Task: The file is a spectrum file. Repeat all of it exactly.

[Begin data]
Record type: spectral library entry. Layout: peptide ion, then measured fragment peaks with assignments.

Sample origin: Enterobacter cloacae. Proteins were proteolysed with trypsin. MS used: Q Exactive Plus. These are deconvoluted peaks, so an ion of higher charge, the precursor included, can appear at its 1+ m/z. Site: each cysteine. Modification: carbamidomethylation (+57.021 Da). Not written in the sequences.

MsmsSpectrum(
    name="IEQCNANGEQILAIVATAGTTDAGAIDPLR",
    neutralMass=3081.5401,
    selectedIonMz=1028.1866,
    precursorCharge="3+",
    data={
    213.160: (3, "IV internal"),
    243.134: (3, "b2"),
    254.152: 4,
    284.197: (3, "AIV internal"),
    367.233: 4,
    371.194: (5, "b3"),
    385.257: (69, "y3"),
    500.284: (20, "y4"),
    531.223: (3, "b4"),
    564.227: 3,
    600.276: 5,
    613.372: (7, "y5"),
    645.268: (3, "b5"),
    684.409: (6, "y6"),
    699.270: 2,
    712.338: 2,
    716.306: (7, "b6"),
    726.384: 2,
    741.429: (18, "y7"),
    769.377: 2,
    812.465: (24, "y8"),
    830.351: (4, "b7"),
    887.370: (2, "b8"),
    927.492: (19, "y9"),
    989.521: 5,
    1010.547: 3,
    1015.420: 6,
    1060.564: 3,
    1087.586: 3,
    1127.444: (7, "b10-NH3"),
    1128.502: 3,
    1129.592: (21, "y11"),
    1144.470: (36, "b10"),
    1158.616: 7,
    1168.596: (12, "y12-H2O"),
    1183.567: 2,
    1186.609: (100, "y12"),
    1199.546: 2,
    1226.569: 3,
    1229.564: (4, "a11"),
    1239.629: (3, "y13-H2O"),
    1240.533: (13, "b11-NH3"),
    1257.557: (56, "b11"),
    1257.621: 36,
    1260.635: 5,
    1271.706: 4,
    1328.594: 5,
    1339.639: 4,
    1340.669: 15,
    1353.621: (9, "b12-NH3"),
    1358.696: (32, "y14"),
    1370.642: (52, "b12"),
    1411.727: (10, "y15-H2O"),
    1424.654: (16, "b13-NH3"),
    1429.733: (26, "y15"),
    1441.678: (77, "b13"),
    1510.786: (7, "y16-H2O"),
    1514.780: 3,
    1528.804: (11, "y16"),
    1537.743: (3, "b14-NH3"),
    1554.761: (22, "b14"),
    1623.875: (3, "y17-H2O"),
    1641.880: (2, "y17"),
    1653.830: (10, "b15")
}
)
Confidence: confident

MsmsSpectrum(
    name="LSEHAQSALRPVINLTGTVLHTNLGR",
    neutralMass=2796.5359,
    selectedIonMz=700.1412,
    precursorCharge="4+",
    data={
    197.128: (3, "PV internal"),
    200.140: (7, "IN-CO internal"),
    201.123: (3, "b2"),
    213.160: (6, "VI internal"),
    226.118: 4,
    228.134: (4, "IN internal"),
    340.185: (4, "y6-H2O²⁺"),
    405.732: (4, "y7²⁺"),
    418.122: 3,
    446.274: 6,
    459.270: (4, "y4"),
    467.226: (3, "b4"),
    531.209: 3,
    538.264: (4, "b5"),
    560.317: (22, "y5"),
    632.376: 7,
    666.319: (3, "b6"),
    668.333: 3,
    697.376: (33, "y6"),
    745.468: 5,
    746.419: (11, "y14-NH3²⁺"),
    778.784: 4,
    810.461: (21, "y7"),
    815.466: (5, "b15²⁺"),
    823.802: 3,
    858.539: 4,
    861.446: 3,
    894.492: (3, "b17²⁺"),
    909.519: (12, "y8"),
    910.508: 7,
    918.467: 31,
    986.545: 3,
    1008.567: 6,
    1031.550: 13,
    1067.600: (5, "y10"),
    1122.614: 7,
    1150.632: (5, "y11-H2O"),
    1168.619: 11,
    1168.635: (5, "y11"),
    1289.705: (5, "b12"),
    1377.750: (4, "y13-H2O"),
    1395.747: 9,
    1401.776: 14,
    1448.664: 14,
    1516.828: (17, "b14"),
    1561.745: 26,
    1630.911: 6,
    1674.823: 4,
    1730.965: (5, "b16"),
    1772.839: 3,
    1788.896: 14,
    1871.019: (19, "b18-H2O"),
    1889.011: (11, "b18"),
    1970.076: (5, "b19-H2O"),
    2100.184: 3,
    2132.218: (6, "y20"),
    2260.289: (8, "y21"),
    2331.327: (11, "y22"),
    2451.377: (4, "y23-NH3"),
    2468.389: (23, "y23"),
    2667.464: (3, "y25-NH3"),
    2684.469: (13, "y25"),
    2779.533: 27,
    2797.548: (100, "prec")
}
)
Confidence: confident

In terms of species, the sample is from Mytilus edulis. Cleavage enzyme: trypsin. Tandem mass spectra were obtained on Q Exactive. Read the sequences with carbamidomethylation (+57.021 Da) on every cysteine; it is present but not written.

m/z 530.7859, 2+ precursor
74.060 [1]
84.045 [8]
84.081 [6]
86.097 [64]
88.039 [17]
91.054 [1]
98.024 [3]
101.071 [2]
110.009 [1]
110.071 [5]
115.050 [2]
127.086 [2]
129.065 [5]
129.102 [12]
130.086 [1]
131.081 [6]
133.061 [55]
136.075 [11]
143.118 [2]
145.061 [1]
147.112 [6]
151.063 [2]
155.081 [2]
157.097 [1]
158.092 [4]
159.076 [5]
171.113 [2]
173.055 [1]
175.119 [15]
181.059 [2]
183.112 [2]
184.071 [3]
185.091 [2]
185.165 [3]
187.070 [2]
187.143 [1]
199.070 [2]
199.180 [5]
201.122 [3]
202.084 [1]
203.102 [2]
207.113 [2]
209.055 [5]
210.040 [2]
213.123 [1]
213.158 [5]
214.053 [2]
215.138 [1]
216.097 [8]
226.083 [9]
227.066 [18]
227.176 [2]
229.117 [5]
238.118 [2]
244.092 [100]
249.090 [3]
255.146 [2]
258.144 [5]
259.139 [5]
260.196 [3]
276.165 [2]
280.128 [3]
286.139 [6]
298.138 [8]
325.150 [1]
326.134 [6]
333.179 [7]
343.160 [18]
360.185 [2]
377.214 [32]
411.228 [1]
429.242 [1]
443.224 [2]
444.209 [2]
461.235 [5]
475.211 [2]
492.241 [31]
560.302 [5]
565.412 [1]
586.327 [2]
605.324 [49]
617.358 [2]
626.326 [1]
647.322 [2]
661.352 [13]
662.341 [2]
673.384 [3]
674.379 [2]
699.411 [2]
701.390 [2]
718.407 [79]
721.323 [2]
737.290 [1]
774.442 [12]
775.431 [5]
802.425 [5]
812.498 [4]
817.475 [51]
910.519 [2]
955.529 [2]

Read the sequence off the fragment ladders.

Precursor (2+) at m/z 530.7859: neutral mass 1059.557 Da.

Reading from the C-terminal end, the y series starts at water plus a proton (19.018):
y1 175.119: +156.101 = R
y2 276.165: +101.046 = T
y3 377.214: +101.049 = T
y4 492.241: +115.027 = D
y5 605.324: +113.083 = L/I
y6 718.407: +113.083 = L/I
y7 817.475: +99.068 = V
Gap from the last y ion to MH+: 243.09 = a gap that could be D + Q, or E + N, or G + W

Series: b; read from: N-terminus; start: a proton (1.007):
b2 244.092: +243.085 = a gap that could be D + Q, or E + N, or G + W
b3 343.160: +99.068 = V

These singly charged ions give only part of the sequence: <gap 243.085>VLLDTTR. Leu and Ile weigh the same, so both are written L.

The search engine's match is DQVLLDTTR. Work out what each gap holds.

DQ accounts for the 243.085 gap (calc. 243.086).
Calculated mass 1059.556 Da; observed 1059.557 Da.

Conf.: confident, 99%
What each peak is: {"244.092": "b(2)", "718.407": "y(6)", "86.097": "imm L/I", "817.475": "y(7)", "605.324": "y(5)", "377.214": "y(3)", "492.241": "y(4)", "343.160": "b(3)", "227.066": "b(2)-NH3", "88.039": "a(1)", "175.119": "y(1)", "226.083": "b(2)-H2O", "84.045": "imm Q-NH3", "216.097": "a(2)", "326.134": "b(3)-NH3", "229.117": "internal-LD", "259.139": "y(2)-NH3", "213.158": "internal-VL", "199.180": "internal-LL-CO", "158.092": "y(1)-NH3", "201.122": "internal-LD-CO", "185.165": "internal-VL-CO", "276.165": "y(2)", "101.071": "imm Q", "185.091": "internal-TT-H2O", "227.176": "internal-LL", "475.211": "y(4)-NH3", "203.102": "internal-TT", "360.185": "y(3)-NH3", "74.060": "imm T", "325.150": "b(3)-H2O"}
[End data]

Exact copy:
Record type: spectral library entry. Layout: peptide ion, then measured fragment peaks with assignments.

Sample origin: Enterobacter cloacae. Proteins were proteolysed with trypsin. MS used: Q Exactive Plus. These are deconvoluted peaks, so an ion of higher charge, the precursor included, can appear at its 1+ m/z. Site: each cysteine. Modification: carbamidomethylation (+57.021 Da). Not written in the sequences.

MsmsSpectrum(
    name="IEQCNANGEQILAIVATAGTTDAGAIDPLR",
    neutralMass=3081.5401,
    selectedIonMz=1028.1866,
    precursorCharge="3+",
    data={
    213.160: (3, "IV internal"),
    243.134: (3, "b2"),
    254.152: 4,
    284.197: (3, "AIV internal"),
    367.233: 4,
    371.194: (5, "b3"),
    385.257: (69, "y3"),
    500.284: (20, "y4"),
    531.223: (3, "b4"),
    564.227: 3,
    600.276: 5,
    613.372: (7, "y5"),
    645.268: (3, "b5"),
    684.409: (6, "y6"),
    699.270: 2,
    712.338: 2,
    716.306: (7, "b6"),
    726.384: 2,
    741.429: (18, "y7"),
    769.377: 2,
    812.465: (24, "y8"),
    830.351: (4, "b7"),
    887.370: (2, "b8"),
    927.492: (19, "y9"),
    989.521: 5,
    1010.547: 3,
    1015.420: 6,
    1060.564: 3,
    1087.586: 3,
    1127.444: (7, "b10-NH3"),
    1128.502: 3,
    1129.592: (21, "y11"),
    1144.470: (36, "b10"),
    1158.616: 7,
    1168.596: (12, "y12-H2O"),
    1183.567: 2,
    1186.609: (100, "y12"),
    1199.546: 2,
    1226.569: 3,
    1229.564: (4, "a11"),
    1239.629: (3, "y13-H2O"),
    1240.533: (13, "b11-NH3"),
    1257.557: (56, "b11"),
    1257.621: 36,
    1260.635: 5,
    1271.706: 4,
    1328.594: 5,
    1339.639: 4,
    1340.669: 15,
    1353.621: (9, "b12-NH3"),
    1358.696: (32, "y14"),
    1370.642: (52, "b12"),
    1411.727: (10, "y15-H2O"),
    1424.654: (16, "b13-NH3"),
    1429.733: (26, "y15"),
    1441.678: (77, "b13"),
    1510.786: (7, "y16-H2O"),
    1514.780: 3,
    1528.804: (11, "y16"),
    1537.743: (3, "b14-NH3"),
    1554.761: (22, "b14"),
    1623.875: (3, "y17-H2O"),
    1641.880: (2, "y17"),
    1653.830: (10, "b15")
}
)
Confidence: confident

MsmsSpectrum(
    name="LSEHAQSALRPVINLTGTVLHTNLGR",
    neutralMass=2796.5359,
    selectedIonMz=700.1412,
    precursorCharge="4+",
    data={
    197.128: (3, "PV internal"),
    200.140: (7, "IN-CO internal"),
    201.123: (3, "b2"),
    213.160: (6, "VI internal"),
    226.118: 4,
    228.134: (4, "IN internal"),
    340.185: (4, "y6-H2O²⁺"),
    405.732: (4, "y7²⁺"),
    418.122: 3,
    446.274: 6,
    459.270: (4, "y4"),
    467.226: (3, "b4"),
    531.209: 3,
    538.264: (4, "b5"),
    560.317: (22, "y5"),
    632.376: 7,
    666.319: (3, "b6"),
    668.333: 3,
    697.376: (33, "y6"),
    745.468: 5,
    746.419: (11, "y14-NH3²⁺"),
    778.784: 4,
    810.461: (21, "y7"),
    815.466: (5, "b15²⁺"),
    823.802: 3,
    858.539: 4,
    861.446: 3,
    894.492: (3, "b17²⁺"),
    909.519: (12, "y8"),
    910.508: 7,
    918.467: 31,
    986.545: 3,
    1008.567: 6,
    1031.550: 13,
    1067.600: (5, "y10"),
    1122.614: 7,
    1150.632: (5, "y11-H2O"),
    1168.619: 11,
    1168.635: (5, "y11"),
    1289.705: (5, "b12"),
    1377.750: (4, "y13-H2O"),
    1395.747: 9,
    1401.776: 14,
    1448.664: 14,
    1516.828: (17, "b14"),
    1561.745: 26,
    1630.911: 6,
    1674.823: 4,
    1730.965: (5, "b16"),
    1772.839: 3,
    1788.896: 14,
    1871.019: (19, "b18-H2O"),
    1889.011: (11, "b18"),
    1970.076: (5, "b19-H2O"),
    2100.184: 3,
    2132.218: (6, "y20"),
    2260.289: (8, "y21"),
    2331.327: (11, "y22"),
    2451.377: (4, "y23-NH3"),
    2468.389: (23, "y23"),
    2667.464: (3, "y25-NH3"),
    2684.469: (13, "y25"),
    2779.533: 27,
    2797.548: (100, "prec")
}
)
Confidence: confident

In terms of species, the sample is from Mytilus edulis. Cleavage enzyme: trypsin. Tandem mass spectra were obtained on Q Exactive. Read the sequences with carbamidomethylation (+57.021 Da) on every cysteine; it is present but not written.

m/z 530.7859, 2+ precursor
74.060 [1]
84.045 [8]
84.081 [6]
86.097 [64]
88.039 [17]
91.054 [1]
98.024 [3]
101.071 [2]
110.009 [1]
110.071 [5]
115.050 [2]
127.086 [2]
129.065 [5]
129.102 [12]
130.086 [1]
131.081 [6]
133.061 [55]
136.075 [11]
143.118 [2]
145.061 [1]
147.112 [6]
151.063 [2]
155.081 [2]
157.097 [1]
158.092 [4]
159.076 [5]
171.113 [2]
173.055 [1]
175.119 [15]
181.059 [2]
183.112 [2]
184.071 [3]
185.091 [2]
185.165 [3]
187.070 [2]
187.143 [1]
199.070 [2]
199.180 [5]
201.122 [3]
202.084 [1]
203.102 [2]
207.113 [2]
209.055 [5]
210.040 [2]
213.123 [1]
213.158 [5]
214.053 [2]
215.138 [1]
216.097 [8]
226.083 [9]
227.066 [18]
227.176 [2]
229.117 [5]
238.118 [2]
244.092 [100]
249.090 [3]
255.146 [2]
258.144 [5]
259.139 [5]
260.196 [3]
276.165 [2]
280.128 [3]
286.139 [6]
298.138 [8]
325.150 [1]
326.134 [6]
333.179 [7]
343.160 [18]
360.185 [2]
377.214 [32]
411.228 [1]
429.242 [1]
443.224 [2]
444.209 [2]
461.235 [5]
475.211 [2]
492.241 [31]
560.302 [5]
565.412 [1]
586.327 [2]
605.324 [49]
617.358 [2]
626.326 [1]
647.322 [2]
661.352 [13]
662.341 [2]
673.384 [3]
674.379 [2]
699.411 [2]
701.390 [2]
718.407 [79]
721.323 [2]
737.290 [1]
774.442 [12]
775.431 [5]
802.425 [5]
812.498 [4]
817.475 [51]
910.519 [2]
955.529 [2]

Read the sequence off the fragment ladders.

Precursor (2+) at m/z 530.7859: neutral mass 1059.557 Da.

Reading from the C-terminal end, the y series starts at water plus a proton (19.018):
y1 175.119: +156.101 = R
y2 276.165: +101.046 = T
y3 377.214: +101.049 = T
y4 492.241: +115.027 = D
y5 605.324: +113.083 = L/I
y6 718.407: +113.083 = L/I
y7 817.475: +99.068 = V
Gap from the last y ion to MH+: 243.09 = a gap that could be D + Q, or E + N, or G + W

Series: b; read from: N-terminus; start: a proton (1.007):
b2 244.092: +243.085 = a gap that could be D + Q, or E + N, or G + W
b3 343.160: +99.068 = V

These singly charged ions give only part of the sequence: <gap 243.085>VLLDTTR. Leu and Ile weigh the same, so both are written L.

The search engine's match is DQVLLDTTR. Work out what each gap holds.

DQ accounts for the 243.085 gap (calc. 243.086).
Calculated mass 1059.556 Da; observed 1059.557 Da.

Conf.: confident, 99%
What each peak is: {"244.092": "b(2)", "718.407": "y(6)", "86.097": "imm L/I", "817.475": "y(7)", "605.324": "y(5)", "377.214": "y(3)", "492.241": "y(4)", "343.160": "b(3)", "227.066": "b(2)-NH3", "88.039": "a(1)", "175.119": "y(1)", "226.083": "b(2)-H2O", "84.045": "imm Q-NH3", "216.097": "a(2)", "326.134": "b(3)-NH3", "229.117": "internal-LD", "259.139": "y(2)-NH3", "213.158": "internal-VL", "199.180": "internal-LL-CO", "158.092": "y(1)-NH3", "201.122": "internal-LD-CO", "185.165": "internal-VL-CO", "276.165": "y(2)", "101.071": "imm Q", "185.091": "internal-TT-H2O", "227.176": "internal-LL", "475.211": "y(4)-NH3", "203.102": "internal-TT", "360.185": "y(3)-NH3", "74.060": "imm T", "325.150": "b(3)-H2O"}